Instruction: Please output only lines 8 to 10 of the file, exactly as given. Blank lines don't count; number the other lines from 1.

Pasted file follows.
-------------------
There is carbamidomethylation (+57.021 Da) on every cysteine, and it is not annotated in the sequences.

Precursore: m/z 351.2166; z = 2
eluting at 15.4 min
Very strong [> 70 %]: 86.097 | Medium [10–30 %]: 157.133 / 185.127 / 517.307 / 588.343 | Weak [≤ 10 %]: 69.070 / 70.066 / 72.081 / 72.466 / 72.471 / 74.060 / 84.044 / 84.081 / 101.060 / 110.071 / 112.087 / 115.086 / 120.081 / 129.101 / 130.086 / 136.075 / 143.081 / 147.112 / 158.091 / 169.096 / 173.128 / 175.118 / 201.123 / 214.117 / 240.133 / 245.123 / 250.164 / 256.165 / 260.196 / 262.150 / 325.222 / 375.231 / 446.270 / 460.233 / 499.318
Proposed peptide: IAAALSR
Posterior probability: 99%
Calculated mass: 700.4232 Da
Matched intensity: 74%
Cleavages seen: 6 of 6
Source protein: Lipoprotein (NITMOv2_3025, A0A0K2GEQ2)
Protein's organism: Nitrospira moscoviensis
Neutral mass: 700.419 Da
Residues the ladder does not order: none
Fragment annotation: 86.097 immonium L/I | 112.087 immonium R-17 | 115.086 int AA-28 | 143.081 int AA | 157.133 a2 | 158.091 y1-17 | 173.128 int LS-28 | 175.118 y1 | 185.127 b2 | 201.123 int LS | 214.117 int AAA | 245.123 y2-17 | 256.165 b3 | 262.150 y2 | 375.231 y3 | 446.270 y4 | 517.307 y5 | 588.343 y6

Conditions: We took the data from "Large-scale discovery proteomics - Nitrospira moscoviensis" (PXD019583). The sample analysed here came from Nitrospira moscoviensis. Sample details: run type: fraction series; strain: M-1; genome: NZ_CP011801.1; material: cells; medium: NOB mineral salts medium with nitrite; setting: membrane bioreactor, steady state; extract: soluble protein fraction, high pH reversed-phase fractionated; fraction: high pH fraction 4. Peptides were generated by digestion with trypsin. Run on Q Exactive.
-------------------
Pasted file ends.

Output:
Matched intensity: 74%
Cleavages seen: 6 of 6
Source protein: Lipoprotein (NITMOv2_3025, A0A0K2GEQ2)